Making nutritious, delicious! Don’t be surprised if you get curious neighbors knocking on your door, enticed by the mesmerizing aroma of the fragrant lemon grass, and the unmistakable scent of Thai curry paste as it permeates your kitchen and wafts down the street or hallway, beckoning your neighbors. This soup taps into the wholesome goodness of fresh ginger, spinach, carrots and beans to form a mouth-watering concoction with a hint of Thai curry paste and lemon grass to give it an Asian flavor. Brimming with antioxidants, vitamin A and C from spinach, beta carotene from carrots, anti-inflammatory components from onions and ginger, this soup combines good taste and sound nutrition, all in one steaming hot bowl!
Make sure to scroll down all the way to get a quick snapshot on beta carotene, found in abundance in this recipe, and the important role it plays in supporting health.
Yield: Approximately 5, 1 cup servings
Ingredients for the soup:
- 2 tbsp peanut oil or sesame oil
- 4 cups coarsely chopped baby spinach
- 2 cans of red pinto beans, (15.5 oz each), thoroughly rinsed and drained
- 2 coarsely chopped, medium-sized, yellow onions
- 1 large carrot, peeled and cut into 1/2 inch semi-circles
- 6-7, 1.5-2 ” pieces of lemon grass
- 3/4 tbsp finely chopped, fresh ginger root
- 1 tsp store-bought Thai red curry paste
- 2 tsp store-bought Sambal Oelek, ground fresh chili paste*
- 2.5 cups vegetable broth
- 1 tsp salt, or to taste
- A few sprigs of cilantro for garnish (optional)
*If you do not have sambal oelek, you can increase the Thai chili paste to at least 1 tbsp, and season to taste.
- In a large, thick bottomed or stainless steel saucepan, heat the oil on medium high heat.
- Add ginger, and saute for a few seconds, being careful to make sure that the ginger does not burn.
- Add the lemon grass, stirring for a few more seconds.
- Add onions and saute for 5-7 minutes, until soft and translucent.
- Stir in the Thai red curry paste until it blends thoroughly into the onion-lemon grass mixture in the pan.
- Now add the Sambal Oelek, blending this also into the onion-curry paste mixture.
- Add the spinach to the pan, until coated with the onion-curry paste.
- Add the carrots, stirring for a couple of minutes until they just begin to soften.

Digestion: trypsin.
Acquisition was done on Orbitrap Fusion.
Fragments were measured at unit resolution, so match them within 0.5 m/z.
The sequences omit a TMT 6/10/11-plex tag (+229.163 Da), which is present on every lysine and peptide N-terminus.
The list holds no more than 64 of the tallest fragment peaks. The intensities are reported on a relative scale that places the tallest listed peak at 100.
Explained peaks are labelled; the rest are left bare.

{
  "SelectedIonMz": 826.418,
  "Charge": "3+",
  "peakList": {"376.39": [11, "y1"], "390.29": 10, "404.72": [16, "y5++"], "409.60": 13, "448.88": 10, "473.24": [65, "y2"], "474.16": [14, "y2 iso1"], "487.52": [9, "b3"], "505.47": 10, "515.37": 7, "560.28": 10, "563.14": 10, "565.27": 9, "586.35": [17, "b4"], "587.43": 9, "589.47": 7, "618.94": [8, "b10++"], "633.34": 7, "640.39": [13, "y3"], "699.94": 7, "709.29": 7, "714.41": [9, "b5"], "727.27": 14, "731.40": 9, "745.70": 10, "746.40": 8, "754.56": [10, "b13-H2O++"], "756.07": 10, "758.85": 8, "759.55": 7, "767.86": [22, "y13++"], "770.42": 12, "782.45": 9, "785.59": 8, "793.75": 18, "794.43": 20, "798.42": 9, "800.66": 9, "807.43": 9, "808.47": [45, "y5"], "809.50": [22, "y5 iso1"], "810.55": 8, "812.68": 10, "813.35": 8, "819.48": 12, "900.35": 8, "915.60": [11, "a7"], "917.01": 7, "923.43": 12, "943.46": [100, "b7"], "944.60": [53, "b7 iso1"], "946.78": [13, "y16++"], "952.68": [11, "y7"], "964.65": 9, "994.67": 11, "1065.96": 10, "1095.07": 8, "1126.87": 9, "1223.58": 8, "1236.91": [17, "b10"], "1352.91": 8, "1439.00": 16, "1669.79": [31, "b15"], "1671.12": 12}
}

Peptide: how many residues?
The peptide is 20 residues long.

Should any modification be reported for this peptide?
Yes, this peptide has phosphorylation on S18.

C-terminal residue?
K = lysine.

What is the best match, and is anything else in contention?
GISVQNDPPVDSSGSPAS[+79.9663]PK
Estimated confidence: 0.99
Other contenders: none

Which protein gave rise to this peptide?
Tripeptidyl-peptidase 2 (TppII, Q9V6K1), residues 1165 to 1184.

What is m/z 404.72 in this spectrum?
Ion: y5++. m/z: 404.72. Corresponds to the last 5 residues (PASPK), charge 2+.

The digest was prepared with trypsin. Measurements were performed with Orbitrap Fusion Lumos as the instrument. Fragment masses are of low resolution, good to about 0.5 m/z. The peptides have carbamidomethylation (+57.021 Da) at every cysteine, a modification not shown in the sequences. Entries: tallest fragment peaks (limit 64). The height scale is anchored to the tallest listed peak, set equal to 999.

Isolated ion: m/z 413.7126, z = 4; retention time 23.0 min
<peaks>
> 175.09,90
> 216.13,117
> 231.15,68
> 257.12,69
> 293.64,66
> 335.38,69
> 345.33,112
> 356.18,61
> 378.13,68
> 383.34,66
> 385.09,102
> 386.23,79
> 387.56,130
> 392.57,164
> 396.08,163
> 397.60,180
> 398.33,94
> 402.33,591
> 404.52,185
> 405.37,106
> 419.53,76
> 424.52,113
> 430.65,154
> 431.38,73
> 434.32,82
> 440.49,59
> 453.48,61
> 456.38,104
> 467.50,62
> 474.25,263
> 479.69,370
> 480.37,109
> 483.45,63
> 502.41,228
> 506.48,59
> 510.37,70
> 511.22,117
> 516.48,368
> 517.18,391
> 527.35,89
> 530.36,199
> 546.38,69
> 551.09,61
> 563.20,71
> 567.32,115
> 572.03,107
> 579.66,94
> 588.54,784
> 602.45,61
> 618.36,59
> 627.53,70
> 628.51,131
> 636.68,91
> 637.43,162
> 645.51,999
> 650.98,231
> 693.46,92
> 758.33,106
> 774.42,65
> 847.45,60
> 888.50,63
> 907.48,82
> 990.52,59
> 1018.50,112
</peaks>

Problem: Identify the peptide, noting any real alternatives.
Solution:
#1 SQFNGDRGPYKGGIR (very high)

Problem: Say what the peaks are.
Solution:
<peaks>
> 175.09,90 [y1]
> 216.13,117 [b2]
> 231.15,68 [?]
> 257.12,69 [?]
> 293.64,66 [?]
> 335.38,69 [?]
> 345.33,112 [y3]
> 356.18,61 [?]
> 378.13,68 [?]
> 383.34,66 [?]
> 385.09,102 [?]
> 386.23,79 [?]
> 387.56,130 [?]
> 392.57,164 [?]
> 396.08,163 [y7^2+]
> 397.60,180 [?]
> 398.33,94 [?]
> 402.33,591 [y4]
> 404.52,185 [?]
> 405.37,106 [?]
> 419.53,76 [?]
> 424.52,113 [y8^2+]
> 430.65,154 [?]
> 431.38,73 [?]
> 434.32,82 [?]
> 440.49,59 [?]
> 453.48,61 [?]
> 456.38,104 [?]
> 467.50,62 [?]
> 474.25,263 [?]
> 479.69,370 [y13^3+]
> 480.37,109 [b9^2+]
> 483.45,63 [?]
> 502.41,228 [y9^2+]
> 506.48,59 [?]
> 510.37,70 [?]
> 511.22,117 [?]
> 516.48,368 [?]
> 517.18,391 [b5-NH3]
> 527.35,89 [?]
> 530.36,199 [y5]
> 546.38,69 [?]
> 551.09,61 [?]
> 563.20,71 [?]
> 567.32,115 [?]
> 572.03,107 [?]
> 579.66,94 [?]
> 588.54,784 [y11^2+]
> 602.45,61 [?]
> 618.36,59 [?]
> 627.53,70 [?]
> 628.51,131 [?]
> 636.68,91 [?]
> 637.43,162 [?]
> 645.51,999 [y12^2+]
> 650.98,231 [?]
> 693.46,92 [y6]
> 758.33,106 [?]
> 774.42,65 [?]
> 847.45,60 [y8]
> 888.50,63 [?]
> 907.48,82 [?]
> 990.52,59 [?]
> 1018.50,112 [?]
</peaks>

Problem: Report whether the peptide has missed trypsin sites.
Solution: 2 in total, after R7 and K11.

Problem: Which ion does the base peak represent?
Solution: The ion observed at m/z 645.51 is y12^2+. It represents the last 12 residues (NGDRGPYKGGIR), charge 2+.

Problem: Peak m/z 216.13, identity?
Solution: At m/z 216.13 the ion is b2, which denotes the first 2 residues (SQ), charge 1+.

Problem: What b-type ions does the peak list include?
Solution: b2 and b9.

- Stir in the beans, gently blending them with all the ingredients in the pan.
- Now add the broth to the pan, stirring on high heat for a couple of minutes.
- Stir in salt per suggested amount, or per taste.
- Cover the saucepan with a tight-fitting lid, and allow to simmer gently on low heat for about 15 minutes or so until soup begins to thicken, and the flavors get sealed.
- Discard lemon grass from soup and season to taste.
- Serve hot, garnished with a sprig of cilantro, if desired.
A Registered Dietitian’s tip:
Spinach is a rich source of iron, vitamins A and C, folate, as well as magnesium. However, the iron in spinach, called non-heme iron is not readily absorbed by the body… read this post, to find out more on what you can do to increase its absorption.
This recipe supplies an abundance of vitamin A from both spinach as well as carrots. In fact, 1 whole fresh carrot, and 1 serving of spinach supply more than twice the RDA for this nutrient! Vitamin A was the first, fat soluble vitamin to be recognized. It has been the subject of intense scientific research with its diverse roles, and deficiency symptoms.1
Nutrient spotlight: Vitamin A
- A versatile vitamin: We all know that vitamin A is important for vision. But did you also know that it helps support healthy skin, your immune system and bone health?
- Food sources of vitamin A: There are 2 forms of vitamin A: Preformed vitamin A and pro-vitamin A carotenoids. Preformed vitamin A is derived from animal sources such as milk and milk products, liver, fish oils, butter and eggs.
- Pro-vitamin A carotenoids, a stronghold of antioxidants: Biologically active, preformed vitamin A is not found in plant foods, however many plants contain pro-vitamin A carotenoids, the red and yellow pigments in plants. While all carotenoids are antioxidants, quenching free radicals and protecting the body from oxidative damage, only a few of the carotenoids in plants have vitamin A activity. The carotenoid with the greatest vitamin A activity is beta carotene1.
- Beta-carotene: Beta carotene is a rich, deep orange pigment, and imparts a vibrant color to foods that are abundant in this compound such as carrots, butternut squash, sweet potatoes, and cantaloupe, to name a few.
- Masked by chlorophyll: Spinach and other leafy greens, including beet greens, (but not beets), also contain beta carotene, however they also contain the green pigment chlorophyll, which masks the carotene they contain.
- Don’t hold the fat: Since beta-carotene is fat-soluble, it makes sense to consume it with a small amount of fat to enable your body to absorb it in optimal amounts. As noted in this recipe, we used peanut oil, a form of mono-unsaturated fat, to maximize absorption.
- Meal planning matters: A simple rule of thumb for meal planning is to include an array of foods with various colors as the different phyto-nutrients and antioxidants end up complementing each other1
- Whitney and Rolfes, Understanding Nutrition. Sixth Edition.
Disclaimer: This blog is strictly for informational purposes, and should not be construed as medical advice. Please consult your personal physician or registered dietitian for recommendations tailored to your specific needs.